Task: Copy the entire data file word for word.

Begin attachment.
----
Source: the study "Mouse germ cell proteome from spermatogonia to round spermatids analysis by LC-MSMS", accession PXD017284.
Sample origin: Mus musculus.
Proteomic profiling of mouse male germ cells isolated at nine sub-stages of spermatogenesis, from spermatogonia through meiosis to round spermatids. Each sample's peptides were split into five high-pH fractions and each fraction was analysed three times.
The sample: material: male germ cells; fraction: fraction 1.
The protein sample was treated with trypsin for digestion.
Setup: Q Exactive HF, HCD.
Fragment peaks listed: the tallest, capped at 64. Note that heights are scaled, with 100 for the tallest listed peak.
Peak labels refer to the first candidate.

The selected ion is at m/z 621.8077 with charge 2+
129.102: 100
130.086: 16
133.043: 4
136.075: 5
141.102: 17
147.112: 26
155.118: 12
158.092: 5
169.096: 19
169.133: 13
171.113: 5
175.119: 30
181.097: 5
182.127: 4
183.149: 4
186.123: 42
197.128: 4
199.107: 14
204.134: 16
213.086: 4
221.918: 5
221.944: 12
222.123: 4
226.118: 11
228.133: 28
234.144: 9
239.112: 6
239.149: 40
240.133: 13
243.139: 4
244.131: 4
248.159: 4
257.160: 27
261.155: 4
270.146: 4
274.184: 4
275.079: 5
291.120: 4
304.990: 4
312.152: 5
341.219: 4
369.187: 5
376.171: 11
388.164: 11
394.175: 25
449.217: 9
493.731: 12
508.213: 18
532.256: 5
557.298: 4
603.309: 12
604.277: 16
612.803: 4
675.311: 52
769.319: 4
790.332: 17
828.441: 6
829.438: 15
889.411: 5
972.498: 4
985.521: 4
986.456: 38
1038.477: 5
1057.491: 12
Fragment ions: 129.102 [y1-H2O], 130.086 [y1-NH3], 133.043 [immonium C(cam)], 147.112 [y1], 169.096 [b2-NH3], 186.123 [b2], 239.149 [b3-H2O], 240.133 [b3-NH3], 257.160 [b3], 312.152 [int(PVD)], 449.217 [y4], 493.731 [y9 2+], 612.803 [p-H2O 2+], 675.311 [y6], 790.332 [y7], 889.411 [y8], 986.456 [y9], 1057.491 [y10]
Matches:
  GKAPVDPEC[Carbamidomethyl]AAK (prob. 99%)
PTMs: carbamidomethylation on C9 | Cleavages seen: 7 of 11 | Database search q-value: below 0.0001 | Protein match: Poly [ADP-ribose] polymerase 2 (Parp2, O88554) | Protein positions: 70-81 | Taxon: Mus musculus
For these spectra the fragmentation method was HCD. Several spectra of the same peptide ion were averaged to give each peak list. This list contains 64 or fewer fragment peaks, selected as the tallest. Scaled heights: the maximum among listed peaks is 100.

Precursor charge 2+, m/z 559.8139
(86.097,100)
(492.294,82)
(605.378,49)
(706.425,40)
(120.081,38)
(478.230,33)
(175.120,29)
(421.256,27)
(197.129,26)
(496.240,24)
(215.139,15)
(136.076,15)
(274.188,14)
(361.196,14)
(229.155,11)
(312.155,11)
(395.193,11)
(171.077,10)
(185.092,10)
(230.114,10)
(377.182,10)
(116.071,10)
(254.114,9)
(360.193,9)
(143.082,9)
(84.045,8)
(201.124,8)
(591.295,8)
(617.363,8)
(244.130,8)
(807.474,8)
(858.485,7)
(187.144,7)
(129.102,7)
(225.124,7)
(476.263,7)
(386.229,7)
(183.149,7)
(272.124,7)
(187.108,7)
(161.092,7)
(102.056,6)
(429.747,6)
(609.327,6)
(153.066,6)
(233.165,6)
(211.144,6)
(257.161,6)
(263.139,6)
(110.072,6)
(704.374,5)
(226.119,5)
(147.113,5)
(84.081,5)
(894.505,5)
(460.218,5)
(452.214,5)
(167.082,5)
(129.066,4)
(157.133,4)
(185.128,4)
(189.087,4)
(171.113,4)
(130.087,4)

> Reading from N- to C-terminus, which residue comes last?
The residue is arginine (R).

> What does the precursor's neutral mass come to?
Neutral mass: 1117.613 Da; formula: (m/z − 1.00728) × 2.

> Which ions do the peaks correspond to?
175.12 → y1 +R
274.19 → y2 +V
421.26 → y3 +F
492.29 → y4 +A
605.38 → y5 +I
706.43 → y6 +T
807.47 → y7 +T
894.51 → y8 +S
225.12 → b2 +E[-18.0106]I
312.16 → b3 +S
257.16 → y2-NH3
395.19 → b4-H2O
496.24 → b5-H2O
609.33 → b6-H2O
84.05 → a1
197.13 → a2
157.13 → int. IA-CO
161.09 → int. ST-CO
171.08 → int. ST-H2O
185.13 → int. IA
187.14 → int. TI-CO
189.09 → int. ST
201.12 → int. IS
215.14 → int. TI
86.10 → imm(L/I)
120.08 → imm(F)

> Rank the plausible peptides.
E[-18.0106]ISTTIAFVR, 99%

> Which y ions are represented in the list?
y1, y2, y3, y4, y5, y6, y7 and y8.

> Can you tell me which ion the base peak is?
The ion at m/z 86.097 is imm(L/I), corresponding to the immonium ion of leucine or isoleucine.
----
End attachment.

Source: the study "Mouse germ cell proteome from spermatogonia to round spermatids analysis by LC-MSMS", accession PXD017284.
Sample origin: Mus musculus.
Proteomic profiling of mouse male germ cells isolated at nine sub-stages of spermatogenesis, from spermatogonia through meiosis to round spermatids. Each sample's peptides were split into five high-pH fractions and each fraction was analysed three times.
The sample: material: male germ cells; fraction: fraction 1.
The protein sample was treated with trypsin for digestion.
Setup: Q Exactive HF, HCD.
Fragment peaks listed: the tallest, capped at 64. Note that heights are scaled, with 100 for the tallest listed peak.
Peak labels refer to the first candidate.

The selected ion is at m/z 621.8077 with charge 2+
129.102: 100
130.086: 16
133.043: 4
136.075: 5
141.102: 17
147.112: 26
155.118: 12
158.092: 5
169.096: 19
169.133: 13
171.113: 5
175.119: 30
181.097: 5
182.127: 4
183.149: 4
186.123: 42
197.128: 4
199.107: 14
204.134: 16
213.086: 4
221.918: 5
221.944: 12
222.123: 4
226.118: 11
228.133: 28
234.144: 9
239.112: 6
239.149: 40
240.133: 13
243.139: 4
244.131: 4
248.159: 4
257.160: 27
261.155: 4
270.146: 4
274.184: 4
275.079: 5
291.120: 4
304.990: 4
312.152: 5
341.219: 4
369.187: 5
376.171: 11
388.164: 11
394.175: 25
449.217: 9
493.731: 12
508.213: 18
532.256: 5
557.298: 4
603.309: 12
604.277: 16
612.803: 4
675.311: 52
769.319: 4
790.332: 17
828.441: 6
829.438: 15
889.411: 5
972.498: 4
985.521: 4
986.456: 38
1038.477: 5
1057.491: 12
Fragment ions: 129.102 [y1-H2O], 130.086 [y1-NH3], 133.043 [immonium C(cam)], 147.112 [y1], 169.096 [b2-NH3], 186.123 [b2], 239.149 [b3-H2O], 240.133 [b3-NH3], 257.160 [b3], 312.152 [int(PVD)], 449.217 [y4], 493.731 [y9 2+], 612.803 [p-H2O 2+], 675.311 [y6], 790.332 [y7], 889.411 [y8], 986.456 [y9], 1057.491 [y10]
Matches:
  GKAPVDPEC[Carbamidomethyl]AAK (prob. 99%)
PTMs: carbamidomethylation on C9 | Cleavages seen: 7 of 11 | Database search q-value: below 0.0001 | Protein match: Poly [ADP-ribose] polymerase 2 (Parp2, O88554) | Protein positions: 70-81 | Taxon: Mus musculus
For these spectra the fragmentation method was HCD. Several spectra of the same peptide ion were averaged to give each peak list. This list contains 64 or fewer fragment peaks, selected as the tallest. Scaled heights: the maximum among listed peaks is 100.

Precursor charge 2+, m/z 559.8139
(86.097,100)
(492.294,82)
(605.378,49)
(706.425,40)
(120.081,38)
(478.230,33)
(175.120,29)
(421.256,27)
(197.129,26)
(496.240,24)
(215.139,15)
(136.076,15)
(274.188,14)
(361.196,14)
(229.155,11)
(312.155,11)
(395.193,11)
(171.077,10)
(185.092,10)
(230.114,10)
(377.182,10)
(116.071,10)
(254.114,9)
(360.193,9)
(143.082,9)
(84.045,8)
(201.124,8)
(591.295,8)
(617.363,8)
(244.130,8)
(807.474,8)
(858.485,7)
(187.144,7)
(129.102,7)
(225.124,7)
(476.263,7)
(386.229,7)
(183.149,7)
(272.124,7)
(187.108,7)
(161.092,7)
(102.056,6)
(429.747,6)
(609.327,6)
(153.066,6)
(233.165,6)
(211.144,6)
(257.161,6)
(263.139,6)
(110.072,6)
(704.374,5)
(226.119,5)
(147.113,5)
(84.081,5)
(894.505,5)
(460.218,5)
(452.214,5)
(167.082,5)
(129.066,4)
(157.133,4)
(185.128,4)
(189.087,4)
(171.113,4)
(130.087,4)

> Reading from N- to C-terminus, which residue comes last?
The residue is arginine (R).

> What does the precursor's neutral mass come to?
Neutral mass: 1117.613 Da; formula: (m/z − 1.00728) × 2.

> Which ions do the peaks correspond to?
175.12 → y1 +R
274.19 → y2 +V
421.26 → y3 +F
492.29 → y4 +A
605.38 → y5 +I
706.43 → y6 +T
807.47 → y7 +T
894.51 → y8 +S
225.12 → b2 +E[-18.0106]I
312.16 → b3 +S
257.16 → y2-NH3
395.19 → b4-H2O
496.24 → b5-H2O
609.33 → b6-H2O
84.05 → a1
197.13 → a2
157.13 → int. IA-CO
161.09 → int. ST-CO
171.08 → int. ST-H2O
185.13 → int. IA
187.14 → int. TI-CO
189.09 → int. ST
201.12 → int. IS
215.14 → int. TI
86.10 → imm(L/I)
120.08 → imm(F)

> Rank the plausible peptides.
E[-18.0106]ISTTIAFVR, 99%

> Which y ions are represented in the list?
y1, y2, y3, y4, y5, y6, y7 and y8.

> Can you tell me which ion the base peak is?
The ion at m/z 86.097 is imm(L/I), corresponding to the immonium ion of leucine or isoleucine.